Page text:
A historic step in the strengthening of our country's democracy
Minister for Justice, Equality, and Governance Edward Zammit Lewis is publishing the letter sent to the European Commission for Democracy through Law of the Council of Europe, well known as the Venice Commission. This letter incorporates legal concepts about extensive, historic, and unprecedented reforms which the government plans on implementing, particularly in the judicial sector. This letter is a result of ongoing discussions with the same Venice Commission in the past weeks.
In just a few weeks, even though hampered with the Covid-19 pandemic, the government still managed to push forward with these legislative proposals for the reforms, based on the 2018 Opinion of the Venice Commission. The government is determined to enhance the Maltese institutions, with the objective of strengthening our country's reputation, both on a European and an international level.
The Maltese government has made sure that, whilst it puts forward proposals in conformity with the 2018 Opinion of the Venice Commission, it does not abandon the Maltese legal traditions, and further strengthens the existing systems. This will be a further evolution in our country's democracy, and amongst others, will see the enhancement of further checks and balances in our institutions.
According to the letter published with this press release, these proposals will be a set of reforms which are historic for Malta, especially with regards to the judiciary pillar of our country's democracy. These are bold, historic measures, which this administration, led by Prime Minister Robert Abela, is taking towards better rule of law and good governance in the organs of the state. The government has not shied away from letting go of its discretion as practiced for decades and moving towards systems which will give every citizen the peace of mind of living in a stronger democracy that works in tomorrow's world.
Minister Zammit Lewis thanks the Council of Europe, particularly the Venice Commission, for its readiness, and the trust that the Commission showed in him and in the government which he represents, and for the structured progression of the process. The Minister reaffirmed that this process will be continued with determination for the weeks and months to come.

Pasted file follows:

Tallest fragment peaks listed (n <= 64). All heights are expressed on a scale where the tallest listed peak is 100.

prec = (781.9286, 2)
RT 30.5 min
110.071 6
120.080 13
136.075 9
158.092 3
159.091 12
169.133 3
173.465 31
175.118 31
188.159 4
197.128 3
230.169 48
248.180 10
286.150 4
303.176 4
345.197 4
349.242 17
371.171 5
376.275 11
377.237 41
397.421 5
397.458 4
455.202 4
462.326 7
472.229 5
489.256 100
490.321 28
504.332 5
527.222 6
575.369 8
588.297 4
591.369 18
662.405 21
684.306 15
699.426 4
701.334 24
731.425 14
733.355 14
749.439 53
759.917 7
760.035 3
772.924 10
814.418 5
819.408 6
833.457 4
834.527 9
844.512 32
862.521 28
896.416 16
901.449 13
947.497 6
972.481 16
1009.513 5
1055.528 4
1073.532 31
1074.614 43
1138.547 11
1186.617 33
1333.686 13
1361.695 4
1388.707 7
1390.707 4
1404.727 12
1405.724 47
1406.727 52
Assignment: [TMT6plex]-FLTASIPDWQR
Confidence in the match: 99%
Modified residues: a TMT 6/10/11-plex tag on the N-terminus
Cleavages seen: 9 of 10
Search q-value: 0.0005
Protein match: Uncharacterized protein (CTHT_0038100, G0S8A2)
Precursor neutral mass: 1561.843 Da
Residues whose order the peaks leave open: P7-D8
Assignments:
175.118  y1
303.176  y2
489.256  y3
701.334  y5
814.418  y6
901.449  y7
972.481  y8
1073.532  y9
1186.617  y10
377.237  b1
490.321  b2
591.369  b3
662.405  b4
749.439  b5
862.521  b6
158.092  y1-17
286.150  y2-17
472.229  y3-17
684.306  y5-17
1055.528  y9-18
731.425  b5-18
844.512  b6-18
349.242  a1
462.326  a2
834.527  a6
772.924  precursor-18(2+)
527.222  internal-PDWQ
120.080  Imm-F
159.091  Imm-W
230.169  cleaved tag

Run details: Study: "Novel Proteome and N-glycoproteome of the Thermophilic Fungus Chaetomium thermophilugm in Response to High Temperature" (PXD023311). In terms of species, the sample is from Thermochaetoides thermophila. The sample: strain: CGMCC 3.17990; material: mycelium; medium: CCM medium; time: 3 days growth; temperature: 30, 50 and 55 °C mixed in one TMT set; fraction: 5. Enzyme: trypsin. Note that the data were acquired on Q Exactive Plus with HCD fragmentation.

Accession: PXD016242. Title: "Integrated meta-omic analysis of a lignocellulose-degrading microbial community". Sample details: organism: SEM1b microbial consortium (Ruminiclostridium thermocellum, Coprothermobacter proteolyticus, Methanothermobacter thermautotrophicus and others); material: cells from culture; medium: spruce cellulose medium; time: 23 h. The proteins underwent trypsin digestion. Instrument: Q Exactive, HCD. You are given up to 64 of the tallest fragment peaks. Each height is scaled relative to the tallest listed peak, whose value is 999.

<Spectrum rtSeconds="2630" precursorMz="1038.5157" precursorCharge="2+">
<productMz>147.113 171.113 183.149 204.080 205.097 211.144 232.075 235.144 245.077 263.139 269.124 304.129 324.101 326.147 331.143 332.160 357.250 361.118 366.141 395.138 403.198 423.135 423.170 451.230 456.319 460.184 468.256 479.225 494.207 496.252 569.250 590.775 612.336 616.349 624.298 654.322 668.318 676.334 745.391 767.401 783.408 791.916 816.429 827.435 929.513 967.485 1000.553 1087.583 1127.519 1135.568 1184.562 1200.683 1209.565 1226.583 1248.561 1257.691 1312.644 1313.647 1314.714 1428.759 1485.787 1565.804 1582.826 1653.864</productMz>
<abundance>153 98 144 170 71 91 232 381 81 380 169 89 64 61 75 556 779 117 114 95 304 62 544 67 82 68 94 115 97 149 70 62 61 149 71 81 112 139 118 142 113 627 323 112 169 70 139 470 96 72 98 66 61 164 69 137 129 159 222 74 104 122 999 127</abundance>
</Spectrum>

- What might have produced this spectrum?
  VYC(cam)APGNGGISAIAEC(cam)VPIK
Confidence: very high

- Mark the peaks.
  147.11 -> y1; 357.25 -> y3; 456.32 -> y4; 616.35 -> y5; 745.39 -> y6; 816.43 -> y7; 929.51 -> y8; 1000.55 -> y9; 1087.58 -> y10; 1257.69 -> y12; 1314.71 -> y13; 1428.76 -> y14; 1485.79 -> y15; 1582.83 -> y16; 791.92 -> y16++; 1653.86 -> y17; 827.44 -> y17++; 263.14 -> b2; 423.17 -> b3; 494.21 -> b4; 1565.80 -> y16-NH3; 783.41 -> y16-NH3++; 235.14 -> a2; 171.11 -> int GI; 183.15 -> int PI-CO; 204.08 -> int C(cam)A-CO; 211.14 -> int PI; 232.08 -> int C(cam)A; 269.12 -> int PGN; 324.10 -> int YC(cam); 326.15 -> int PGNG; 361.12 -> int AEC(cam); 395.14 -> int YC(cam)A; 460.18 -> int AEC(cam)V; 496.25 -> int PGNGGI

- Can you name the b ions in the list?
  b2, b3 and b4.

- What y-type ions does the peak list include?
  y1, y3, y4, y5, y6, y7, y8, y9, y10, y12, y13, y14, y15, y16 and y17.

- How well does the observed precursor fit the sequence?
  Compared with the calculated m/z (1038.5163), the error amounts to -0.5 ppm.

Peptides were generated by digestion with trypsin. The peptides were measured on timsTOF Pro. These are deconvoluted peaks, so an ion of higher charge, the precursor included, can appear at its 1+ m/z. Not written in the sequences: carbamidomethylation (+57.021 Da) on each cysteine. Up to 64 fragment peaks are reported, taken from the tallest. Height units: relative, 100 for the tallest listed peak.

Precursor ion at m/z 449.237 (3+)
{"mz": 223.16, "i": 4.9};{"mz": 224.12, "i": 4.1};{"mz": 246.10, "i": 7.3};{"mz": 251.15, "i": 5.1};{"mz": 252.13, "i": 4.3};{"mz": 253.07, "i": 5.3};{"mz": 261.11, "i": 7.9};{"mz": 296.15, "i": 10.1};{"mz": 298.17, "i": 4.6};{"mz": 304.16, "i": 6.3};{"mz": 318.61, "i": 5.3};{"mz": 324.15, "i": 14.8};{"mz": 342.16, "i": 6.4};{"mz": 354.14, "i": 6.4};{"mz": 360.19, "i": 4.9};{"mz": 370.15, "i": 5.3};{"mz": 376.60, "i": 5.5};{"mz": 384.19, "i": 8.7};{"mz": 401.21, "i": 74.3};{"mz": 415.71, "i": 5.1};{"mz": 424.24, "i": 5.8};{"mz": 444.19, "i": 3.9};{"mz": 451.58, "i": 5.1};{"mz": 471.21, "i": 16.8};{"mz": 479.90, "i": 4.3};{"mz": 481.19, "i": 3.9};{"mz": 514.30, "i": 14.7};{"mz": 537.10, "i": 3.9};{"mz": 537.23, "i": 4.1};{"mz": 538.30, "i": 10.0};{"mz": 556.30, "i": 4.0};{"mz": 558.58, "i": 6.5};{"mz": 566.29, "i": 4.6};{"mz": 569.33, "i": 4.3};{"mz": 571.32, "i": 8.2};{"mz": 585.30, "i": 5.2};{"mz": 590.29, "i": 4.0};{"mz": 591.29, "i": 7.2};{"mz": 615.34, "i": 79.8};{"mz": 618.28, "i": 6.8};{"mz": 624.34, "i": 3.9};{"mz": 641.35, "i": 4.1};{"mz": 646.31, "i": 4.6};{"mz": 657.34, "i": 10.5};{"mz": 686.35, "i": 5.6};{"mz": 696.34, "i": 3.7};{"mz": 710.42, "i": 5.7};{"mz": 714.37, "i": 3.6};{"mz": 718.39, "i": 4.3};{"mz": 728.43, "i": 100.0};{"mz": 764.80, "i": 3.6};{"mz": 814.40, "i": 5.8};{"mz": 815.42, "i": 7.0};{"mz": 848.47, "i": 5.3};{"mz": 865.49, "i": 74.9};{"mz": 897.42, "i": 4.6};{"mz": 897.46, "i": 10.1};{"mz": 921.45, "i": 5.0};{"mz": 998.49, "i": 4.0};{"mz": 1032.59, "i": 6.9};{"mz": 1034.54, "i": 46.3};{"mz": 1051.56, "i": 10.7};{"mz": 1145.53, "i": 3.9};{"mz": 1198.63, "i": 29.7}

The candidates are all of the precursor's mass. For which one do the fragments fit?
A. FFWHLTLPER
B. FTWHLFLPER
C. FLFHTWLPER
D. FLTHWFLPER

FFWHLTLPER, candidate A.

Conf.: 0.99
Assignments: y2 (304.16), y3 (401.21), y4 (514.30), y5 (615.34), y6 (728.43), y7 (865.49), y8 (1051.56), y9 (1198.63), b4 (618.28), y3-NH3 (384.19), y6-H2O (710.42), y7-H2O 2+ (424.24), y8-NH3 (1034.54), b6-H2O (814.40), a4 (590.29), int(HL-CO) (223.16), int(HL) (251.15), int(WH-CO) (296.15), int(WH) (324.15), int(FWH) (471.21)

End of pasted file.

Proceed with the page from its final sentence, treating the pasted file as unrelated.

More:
Therefore, the government, whilst confident about putting forward good and unprecedented reforms, will still be consulting with all interested parties, including the civil society. This is a government that strongly believes in consultation.
The government appeals for good sense and a sincere and constructive approach from all sides, so that it can then move forward in the best interest of the country. This is a reform which impacts the nation as a whole.
After the consultation process comes to an end, the government shall be taking its final decision upon the ultimate Opinion of the Venice Commission. This is not only a government that believes in dialogue, but also ultimately a government that has the courage to decide in the best interest of the country.
The government is determined to implement further reforms, including others which are being led by the President of Malta, George Vella, in his eventual launch of the Constitutional Convention.
The government's main objective is to implement this set of historic reforms without further ado, and within the timeframe as agreed with the Venice Commission. The Maltese government strongly believes in its institutions and in enhancing our country's reputation.